Here we are at another Friday. What news do we have for you?
Sex for rent prosecution
At last, someone is being prosecuted over the repulsive practice of ‘sex for rent’ where rent-free accommodation is offered in exchange for sex.
Last year, the legal guidance on “prostitution and exploitation of prostitution offences” was changed to make offering tenants rent-free accommodation in return for sex a criminal offence. In this first case, a man is being charged with two counts of inciting prostitution for gain and one count of controlling prostitution for gain.
Senior crown prosecutor Claire Prodger said:
Following an investigation into so-called ‘sex-for-rent’ allegations, the Crown Prosecution Service has authorised Surrey Police to charge Christopher Cox with two counts of inciting prostitution for gain and one count of controlling prostitution for gain.
The charges arose out of an investigation by ITV researchers, passed to police in 2019, which resulted in further criminal enquiries.
This is a complex case and we have reached the decision following a careful review of all the evidence gathered during this period. Criminal proceedings against this defendant are now active and he has a right to a fair trial.
Peter Kyle, shadow minister for victims and youth justice said
This government has failed to protect victims despite years of hard work by campaigners. The government must work with the police and criminal justice system to increase enforcement against this form of sexual exploitation.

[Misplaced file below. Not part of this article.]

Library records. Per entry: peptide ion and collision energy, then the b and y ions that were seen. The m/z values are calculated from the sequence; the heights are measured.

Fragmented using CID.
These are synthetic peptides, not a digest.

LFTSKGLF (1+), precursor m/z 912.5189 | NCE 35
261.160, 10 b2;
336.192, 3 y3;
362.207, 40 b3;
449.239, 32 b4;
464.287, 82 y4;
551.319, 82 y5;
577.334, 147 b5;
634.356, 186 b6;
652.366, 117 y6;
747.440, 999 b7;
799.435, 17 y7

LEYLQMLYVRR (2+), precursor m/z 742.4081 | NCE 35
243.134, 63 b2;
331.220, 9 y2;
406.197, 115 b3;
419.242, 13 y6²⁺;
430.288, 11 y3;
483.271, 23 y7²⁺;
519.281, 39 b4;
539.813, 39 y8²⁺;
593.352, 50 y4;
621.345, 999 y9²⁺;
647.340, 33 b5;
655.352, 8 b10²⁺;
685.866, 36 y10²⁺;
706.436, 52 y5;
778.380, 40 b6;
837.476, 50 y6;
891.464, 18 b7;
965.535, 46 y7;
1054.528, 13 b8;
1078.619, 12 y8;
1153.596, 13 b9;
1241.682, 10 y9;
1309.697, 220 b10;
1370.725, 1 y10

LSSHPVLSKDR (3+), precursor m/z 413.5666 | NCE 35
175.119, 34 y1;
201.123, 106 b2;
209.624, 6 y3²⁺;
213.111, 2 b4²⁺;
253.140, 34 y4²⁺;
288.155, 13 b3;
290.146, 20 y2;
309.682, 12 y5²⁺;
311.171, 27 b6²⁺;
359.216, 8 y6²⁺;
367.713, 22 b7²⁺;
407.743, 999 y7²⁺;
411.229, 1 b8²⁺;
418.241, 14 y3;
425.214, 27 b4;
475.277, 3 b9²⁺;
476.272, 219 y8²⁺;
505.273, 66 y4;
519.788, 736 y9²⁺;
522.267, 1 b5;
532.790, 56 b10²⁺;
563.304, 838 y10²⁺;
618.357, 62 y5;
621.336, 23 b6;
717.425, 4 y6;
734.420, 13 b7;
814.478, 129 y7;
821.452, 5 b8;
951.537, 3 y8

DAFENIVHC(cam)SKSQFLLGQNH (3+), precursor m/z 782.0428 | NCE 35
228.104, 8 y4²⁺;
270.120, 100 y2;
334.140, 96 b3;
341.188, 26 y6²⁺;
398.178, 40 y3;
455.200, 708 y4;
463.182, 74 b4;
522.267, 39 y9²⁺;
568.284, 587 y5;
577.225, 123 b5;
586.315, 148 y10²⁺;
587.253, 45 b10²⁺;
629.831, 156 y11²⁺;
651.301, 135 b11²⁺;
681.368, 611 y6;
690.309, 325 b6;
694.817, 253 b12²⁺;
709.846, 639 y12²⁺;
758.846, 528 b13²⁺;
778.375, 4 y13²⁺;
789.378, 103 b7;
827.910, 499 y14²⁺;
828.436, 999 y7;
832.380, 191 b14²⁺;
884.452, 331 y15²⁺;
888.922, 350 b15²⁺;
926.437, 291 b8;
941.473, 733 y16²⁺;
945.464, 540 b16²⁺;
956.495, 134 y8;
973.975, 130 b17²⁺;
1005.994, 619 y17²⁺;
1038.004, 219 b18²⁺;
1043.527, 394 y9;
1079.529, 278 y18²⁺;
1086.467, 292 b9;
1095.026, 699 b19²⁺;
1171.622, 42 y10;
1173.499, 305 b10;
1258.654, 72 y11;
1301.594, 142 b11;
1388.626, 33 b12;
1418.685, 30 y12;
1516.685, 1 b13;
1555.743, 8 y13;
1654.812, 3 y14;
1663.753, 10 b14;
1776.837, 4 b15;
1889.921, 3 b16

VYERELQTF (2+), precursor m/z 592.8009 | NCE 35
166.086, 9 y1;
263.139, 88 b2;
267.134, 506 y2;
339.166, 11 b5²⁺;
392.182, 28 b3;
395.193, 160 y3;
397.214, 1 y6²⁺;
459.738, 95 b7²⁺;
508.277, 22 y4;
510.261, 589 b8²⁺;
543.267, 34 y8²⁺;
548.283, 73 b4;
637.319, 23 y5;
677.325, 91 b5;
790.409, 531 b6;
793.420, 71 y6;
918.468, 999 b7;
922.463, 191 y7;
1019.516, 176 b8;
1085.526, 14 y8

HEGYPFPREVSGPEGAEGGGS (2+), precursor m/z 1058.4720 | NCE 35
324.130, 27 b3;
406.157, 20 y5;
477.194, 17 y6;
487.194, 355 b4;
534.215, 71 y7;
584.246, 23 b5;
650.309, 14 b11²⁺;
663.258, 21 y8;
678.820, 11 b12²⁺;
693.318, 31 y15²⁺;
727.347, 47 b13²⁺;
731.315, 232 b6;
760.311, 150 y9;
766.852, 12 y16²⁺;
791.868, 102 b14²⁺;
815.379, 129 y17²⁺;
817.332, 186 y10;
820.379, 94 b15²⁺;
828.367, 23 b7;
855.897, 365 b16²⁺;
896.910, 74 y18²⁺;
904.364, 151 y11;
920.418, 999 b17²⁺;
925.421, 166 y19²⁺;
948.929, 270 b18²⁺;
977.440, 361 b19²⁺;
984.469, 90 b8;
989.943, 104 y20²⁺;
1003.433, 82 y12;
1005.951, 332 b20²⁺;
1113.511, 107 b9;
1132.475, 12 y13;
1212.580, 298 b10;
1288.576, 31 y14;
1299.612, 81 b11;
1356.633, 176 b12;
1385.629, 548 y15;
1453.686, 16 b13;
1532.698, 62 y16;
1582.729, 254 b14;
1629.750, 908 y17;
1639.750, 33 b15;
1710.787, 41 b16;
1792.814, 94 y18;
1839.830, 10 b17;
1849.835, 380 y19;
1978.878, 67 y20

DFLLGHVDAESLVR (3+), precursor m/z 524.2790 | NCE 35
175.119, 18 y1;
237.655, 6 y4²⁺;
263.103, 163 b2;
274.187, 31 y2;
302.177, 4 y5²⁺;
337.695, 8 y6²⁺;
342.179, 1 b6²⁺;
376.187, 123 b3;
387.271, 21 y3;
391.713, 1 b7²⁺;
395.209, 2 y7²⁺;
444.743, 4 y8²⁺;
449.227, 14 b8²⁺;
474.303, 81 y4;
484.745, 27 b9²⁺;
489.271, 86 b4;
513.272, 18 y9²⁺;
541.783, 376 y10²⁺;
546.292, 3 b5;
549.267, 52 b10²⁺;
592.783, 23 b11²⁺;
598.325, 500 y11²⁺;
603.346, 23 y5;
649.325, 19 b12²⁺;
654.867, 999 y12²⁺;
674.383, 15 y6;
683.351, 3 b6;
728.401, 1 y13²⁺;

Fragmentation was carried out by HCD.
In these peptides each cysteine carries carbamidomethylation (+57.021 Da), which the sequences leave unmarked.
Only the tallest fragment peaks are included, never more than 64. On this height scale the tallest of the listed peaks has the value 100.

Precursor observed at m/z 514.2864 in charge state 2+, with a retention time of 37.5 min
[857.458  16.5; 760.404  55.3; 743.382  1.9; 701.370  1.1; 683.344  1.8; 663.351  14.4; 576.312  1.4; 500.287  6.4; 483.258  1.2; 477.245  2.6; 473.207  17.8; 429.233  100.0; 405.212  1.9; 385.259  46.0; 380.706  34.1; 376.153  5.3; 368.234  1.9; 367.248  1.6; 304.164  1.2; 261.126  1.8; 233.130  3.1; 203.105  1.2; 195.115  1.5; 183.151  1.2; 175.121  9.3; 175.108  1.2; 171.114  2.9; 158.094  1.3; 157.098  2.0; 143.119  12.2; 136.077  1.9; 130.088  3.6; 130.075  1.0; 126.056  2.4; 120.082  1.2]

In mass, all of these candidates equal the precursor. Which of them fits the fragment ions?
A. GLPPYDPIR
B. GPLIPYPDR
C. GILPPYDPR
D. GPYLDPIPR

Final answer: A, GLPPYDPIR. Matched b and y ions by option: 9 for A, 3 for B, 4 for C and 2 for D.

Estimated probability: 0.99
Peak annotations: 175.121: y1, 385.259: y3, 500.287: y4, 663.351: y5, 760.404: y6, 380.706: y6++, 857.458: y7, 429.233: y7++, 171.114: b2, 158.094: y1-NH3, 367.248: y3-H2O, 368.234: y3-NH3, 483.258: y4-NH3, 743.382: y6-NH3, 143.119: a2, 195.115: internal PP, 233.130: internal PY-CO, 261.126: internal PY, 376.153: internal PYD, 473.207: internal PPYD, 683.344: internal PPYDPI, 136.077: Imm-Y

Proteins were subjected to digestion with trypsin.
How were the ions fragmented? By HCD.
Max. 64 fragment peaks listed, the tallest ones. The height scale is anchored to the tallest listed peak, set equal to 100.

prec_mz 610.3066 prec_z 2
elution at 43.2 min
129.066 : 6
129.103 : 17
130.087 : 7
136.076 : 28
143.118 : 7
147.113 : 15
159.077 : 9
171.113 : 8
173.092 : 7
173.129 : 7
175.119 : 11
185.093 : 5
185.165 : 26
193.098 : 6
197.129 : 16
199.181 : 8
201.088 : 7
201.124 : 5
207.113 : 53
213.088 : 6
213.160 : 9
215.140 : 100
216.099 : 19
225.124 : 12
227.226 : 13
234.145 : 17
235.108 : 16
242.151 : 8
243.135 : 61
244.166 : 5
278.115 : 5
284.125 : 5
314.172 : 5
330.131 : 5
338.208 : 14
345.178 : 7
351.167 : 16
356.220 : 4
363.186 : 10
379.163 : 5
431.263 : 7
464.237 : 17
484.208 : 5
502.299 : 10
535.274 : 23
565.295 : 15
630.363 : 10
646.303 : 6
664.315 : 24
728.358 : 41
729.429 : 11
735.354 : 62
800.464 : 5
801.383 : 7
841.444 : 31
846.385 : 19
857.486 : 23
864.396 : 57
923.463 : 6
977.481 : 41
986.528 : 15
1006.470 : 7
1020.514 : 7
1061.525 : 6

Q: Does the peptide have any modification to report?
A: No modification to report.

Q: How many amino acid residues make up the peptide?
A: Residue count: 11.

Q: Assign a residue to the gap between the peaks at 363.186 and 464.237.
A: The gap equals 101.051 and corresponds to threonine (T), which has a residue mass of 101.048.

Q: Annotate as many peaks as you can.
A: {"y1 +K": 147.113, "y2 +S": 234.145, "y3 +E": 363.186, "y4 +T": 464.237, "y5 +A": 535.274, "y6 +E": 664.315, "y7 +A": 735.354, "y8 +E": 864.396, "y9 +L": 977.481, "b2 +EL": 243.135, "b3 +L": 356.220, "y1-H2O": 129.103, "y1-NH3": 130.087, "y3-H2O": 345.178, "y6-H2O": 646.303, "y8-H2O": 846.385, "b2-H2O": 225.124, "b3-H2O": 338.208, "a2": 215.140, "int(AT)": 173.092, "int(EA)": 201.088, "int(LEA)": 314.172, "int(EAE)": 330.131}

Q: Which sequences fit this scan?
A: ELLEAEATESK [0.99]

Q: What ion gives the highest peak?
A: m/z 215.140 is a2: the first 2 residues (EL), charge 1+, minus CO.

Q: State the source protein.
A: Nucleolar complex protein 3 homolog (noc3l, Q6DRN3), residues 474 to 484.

Gov’t Model tenancy agreement changed to become pet-friendly
The governments model tenancy agreement has been updated to increase tenants rights to keep a pet – consent for pets will now be the default position, and landlords will have to object in writing within 28 days of a written pet request from a tenant and provide a good reason.
However, this does not mean that ALL landlords will have to allow pets as default – although the Negotiator article here says the model tenancy agreement is used by ‘thousands of agents’ I have only ever seen it used by one person – and she wasn’t an agent.
In my experience most letting agents have their own agreement, and most landlords will use a purchased agreement – for example from a landlord association (such as the NRLA) or an online legal stationers such as Lawpack or Oyez, or indeed use a Landlord Law tenancy agreement.
Although most landlords and agents would agree that pets are good for people’s mental health, it is also true that they can cause a massive amount of damage to a property which in many cases landlords have to pay to remedy themselves. Its all very well for the Minister to say
To ensure landlords are protected, tenants will continue to have a legal duty to repair or cover the cost of any damage to the property
However, if the tenant then swans off leaving a property flea-infested and damaged, there is not a lot the landlord can do to recover the cost of repair if that tenant is on benefit and already in arrears of rent. For examples of what can happen, see this article here.
The NRLA said
We call on the Government to enable the level at which deposits are set to be more flexible to reflect this greater risk.